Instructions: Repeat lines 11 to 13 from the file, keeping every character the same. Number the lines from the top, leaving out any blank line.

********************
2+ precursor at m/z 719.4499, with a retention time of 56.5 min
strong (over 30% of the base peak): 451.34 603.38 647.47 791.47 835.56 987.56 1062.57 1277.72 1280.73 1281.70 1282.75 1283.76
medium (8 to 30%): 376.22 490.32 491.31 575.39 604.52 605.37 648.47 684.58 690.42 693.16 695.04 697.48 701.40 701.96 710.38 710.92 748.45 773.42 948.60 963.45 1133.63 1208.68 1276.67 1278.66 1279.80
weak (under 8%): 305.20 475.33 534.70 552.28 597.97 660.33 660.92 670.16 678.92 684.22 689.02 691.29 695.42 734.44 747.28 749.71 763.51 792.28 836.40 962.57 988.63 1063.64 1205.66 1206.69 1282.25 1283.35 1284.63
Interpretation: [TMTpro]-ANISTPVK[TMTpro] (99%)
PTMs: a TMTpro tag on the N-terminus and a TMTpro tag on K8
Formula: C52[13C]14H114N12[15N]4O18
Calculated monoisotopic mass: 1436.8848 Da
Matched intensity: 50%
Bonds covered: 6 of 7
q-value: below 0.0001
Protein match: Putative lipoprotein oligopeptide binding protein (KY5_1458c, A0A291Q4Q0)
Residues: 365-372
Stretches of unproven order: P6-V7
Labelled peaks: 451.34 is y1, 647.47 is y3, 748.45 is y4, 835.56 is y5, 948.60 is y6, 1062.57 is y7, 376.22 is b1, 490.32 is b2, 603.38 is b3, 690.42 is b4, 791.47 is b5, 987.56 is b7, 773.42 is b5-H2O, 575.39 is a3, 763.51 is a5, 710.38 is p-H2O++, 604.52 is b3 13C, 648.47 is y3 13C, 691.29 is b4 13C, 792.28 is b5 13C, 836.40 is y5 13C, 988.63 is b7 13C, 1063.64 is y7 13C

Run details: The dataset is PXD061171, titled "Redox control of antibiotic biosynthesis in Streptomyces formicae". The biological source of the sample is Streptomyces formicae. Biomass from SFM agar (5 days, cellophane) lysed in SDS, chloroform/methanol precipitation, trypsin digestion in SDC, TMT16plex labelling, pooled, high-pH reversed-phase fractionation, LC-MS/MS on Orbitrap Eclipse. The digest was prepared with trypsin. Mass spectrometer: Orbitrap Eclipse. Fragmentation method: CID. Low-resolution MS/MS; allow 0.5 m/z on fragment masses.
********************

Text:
q-value: below 0.0001
Protein match: Putative lipoprotein oligopeptide binding protein (KY5_1458c, A0A291Q4Q0)
Residues: 365-372